Which makes me wonder if revisiting the hijinks of Will, Grace, Jack, and Karen is what viewing audiences really need right now. To whom will this kind of nostalgia appeal the most? Perhaps ironically, I don't even see myself as the target audience for this revival. Instead, I’m imagining the many straight couples in the suburbs or in red states who might turn on their TVs and pat themselves on the back for being “tolerant” because they’re watching a sanitized, all-too-safe show about LGBTQ people. I'm particularly worried about how this revival might give people a false sense of comfort, letting them persist in believing everything is fine when, since Trump's election, LGBT rights have been under much-renewed attack. With the president's transgender ban on the military, several states pushing “bathroom” bills and the vice president and several members of Trump's cabinet (not the least of which is his attorney general, the person in charge of enforcing civil rights laws) being openly hostile to LGBT rights, then I'm not sure we can afford this nostalgia, even as much as we want it.

I understand how dissecting the revival of a TV show may feel heavy, humorless, needlessly serious. Why not just watch the show and enjoy it for what it's worth? Perhaps because television isn't just about comedy. Shows like “Will & Grace” have been credited for doing more to advance gay rights than almost anything that was going on in politics at the time. And this is not just gay media organizations like GLAAD talking, but even former Vice President Biden himself who credited “Will & Grace” with changing so many hearts and minds.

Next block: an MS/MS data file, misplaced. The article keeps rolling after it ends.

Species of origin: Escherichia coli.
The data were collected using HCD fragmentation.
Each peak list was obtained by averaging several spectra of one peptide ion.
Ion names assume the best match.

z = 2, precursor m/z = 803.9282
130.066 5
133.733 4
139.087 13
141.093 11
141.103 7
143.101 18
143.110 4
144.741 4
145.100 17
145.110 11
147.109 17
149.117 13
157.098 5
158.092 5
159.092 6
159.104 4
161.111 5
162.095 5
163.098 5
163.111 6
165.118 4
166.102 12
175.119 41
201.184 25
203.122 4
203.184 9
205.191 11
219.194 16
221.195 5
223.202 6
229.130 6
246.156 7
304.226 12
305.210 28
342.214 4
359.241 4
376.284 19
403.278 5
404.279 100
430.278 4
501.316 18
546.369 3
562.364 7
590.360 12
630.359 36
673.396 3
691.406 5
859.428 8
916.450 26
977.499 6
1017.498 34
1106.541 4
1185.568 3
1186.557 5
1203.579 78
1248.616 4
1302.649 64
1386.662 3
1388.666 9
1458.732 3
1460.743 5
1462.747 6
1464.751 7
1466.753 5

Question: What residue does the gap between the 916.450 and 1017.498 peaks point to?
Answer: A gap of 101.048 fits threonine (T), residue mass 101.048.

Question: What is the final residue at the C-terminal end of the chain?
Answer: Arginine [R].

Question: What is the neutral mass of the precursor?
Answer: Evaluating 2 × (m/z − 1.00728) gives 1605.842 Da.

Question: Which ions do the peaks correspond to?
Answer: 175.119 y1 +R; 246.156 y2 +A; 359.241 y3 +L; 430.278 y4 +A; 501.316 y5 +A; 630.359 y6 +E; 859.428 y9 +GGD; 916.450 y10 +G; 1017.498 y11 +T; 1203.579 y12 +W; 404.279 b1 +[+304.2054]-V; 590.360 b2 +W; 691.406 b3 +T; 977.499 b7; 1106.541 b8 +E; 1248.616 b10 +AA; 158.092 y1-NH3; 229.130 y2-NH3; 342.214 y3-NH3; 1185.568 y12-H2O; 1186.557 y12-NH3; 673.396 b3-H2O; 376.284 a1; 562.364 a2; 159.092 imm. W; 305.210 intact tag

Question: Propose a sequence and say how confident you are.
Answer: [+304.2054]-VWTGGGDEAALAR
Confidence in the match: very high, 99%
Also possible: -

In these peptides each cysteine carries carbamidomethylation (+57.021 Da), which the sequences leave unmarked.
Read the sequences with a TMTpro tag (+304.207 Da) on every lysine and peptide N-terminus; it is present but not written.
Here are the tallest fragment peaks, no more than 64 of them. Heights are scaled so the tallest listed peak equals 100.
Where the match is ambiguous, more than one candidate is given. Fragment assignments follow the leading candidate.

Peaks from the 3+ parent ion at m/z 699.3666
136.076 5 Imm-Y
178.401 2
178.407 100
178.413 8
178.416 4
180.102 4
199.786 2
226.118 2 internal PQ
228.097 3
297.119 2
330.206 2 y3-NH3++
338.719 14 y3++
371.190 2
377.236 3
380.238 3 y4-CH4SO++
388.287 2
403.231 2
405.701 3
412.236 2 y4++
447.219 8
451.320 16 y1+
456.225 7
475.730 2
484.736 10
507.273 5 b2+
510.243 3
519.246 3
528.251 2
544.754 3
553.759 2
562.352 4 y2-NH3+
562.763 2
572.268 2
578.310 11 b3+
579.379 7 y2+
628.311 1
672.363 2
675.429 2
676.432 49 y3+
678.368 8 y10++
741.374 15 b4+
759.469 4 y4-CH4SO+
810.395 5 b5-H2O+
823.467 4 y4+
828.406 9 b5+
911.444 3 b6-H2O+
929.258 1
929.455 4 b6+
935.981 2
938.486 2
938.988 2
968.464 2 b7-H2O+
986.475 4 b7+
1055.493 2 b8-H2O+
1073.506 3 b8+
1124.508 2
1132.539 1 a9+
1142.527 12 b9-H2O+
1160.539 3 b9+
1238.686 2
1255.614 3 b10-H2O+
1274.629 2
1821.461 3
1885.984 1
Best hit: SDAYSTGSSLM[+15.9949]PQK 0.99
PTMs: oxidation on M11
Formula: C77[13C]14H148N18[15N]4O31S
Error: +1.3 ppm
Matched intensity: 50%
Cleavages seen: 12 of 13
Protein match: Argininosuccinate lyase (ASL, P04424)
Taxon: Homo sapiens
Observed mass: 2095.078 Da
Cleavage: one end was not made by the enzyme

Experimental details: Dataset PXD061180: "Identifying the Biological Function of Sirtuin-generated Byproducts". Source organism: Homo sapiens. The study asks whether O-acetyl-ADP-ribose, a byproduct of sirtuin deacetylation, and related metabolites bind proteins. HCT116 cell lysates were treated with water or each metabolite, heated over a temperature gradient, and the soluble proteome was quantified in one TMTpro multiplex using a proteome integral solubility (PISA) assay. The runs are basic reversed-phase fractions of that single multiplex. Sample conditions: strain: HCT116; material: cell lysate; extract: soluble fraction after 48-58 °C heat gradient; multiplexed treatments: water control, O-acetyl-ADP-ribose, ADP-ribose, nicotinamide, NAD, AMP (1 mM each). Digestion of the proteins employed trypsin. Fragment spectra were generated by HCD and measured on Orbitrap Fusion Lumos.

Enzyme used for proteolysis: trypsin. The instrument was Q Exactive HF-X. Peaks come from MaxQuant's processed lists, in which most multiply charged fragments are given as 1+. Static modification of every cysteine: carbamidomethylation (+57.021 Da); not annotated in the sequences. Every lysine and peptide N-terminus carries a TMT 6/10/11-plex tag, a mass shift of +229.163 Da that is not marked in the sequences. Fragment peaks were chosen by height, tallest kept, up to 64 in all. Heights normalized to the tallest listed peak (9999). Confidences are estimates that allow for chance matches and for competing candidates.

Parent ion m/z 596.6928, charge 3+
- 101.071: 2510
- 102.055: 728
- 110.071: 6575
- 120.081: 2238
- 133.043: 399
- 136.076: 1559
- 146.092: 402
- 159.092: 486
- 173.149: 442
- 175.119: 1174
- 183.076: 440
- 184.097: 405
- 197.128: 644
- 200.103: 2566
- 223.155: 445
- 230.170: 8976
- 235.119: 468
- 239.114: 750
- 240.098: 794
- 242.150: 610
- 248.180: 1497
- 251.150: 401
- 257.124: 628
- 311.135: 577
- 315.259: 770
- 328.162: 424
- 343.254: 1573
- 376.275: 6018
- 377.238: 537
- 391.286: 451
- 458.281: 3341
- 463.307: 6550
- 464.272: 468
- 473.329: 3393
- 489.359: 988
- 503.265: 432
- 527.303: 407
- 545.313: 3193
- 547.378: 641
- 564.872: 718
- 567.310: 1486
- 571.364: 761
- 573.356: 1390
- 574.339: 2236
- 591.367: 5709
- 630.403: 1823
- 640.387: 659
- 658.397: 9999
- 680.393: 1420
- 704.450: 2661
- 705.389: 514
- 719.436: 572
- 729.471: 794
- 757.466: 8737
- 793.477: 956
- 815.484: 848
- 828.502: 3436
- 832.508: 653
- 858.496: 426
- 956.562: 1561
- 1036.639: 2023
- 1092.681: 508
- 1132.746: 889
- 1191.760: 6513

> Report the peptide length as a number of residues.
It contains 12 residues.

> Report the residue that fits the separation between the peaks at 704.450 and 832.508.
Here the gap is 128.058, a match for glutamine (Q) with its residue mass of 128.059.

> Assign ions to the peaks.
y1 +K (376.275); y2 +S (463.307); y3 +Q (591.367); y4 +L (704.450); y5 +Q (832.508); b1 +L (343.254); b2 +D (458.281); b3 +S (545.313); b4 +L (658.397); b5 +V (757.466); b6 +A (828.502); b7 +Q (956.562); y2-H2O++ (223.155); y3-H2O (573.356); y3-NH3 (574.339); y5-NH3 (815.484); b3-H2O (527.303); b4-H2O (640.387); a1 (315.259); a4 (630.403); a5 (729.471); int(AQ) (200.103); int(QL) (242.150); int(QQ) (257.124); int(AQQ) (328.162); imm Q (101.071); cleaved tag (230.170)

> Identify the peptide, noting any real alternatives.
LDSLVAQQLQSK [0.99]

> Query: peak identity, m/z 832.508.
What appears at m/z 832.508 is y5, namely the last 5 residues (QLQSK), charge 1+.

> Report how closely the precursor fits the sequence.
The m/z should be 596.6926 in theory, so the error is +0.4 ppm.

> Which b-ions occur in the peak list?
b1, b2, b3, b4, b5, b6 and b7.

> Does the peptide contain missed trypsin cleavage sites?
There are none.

I'm sure I will check it out, out of curiosity. I'm sure I will laugh at lines that’ll be smart and sassy and somehow made relevant for 2017. I'm just as susceptible to the pleasures of comfort television as the next guy. I watched “Survivor” for almost 10 years and still watch “Project Runway.” But after a couple of episodes, will I keep returning to the predictable comforts of “Will & Grace,” with dozens more daring shows vying for my attention? I doubt it.

Would “Will & Grace” be better had the show updated itself and allowed its characters to grow into different, more mature people? Perhaps not. Perhaps this is the only way we will appreciate them, stuck in a time loop, providing us with an illusion of stasis. But if this is all audiences want, then why not just watch reruns? 

Top image and share image via Megan Mullally/Twitter.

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Why I’m Not Interested In A ‘Will & Grace’ Who Never Grew Up Don’t get me wrong — I love comfort TV. But this time, I don’t want to settle for a warm bath of nostalgia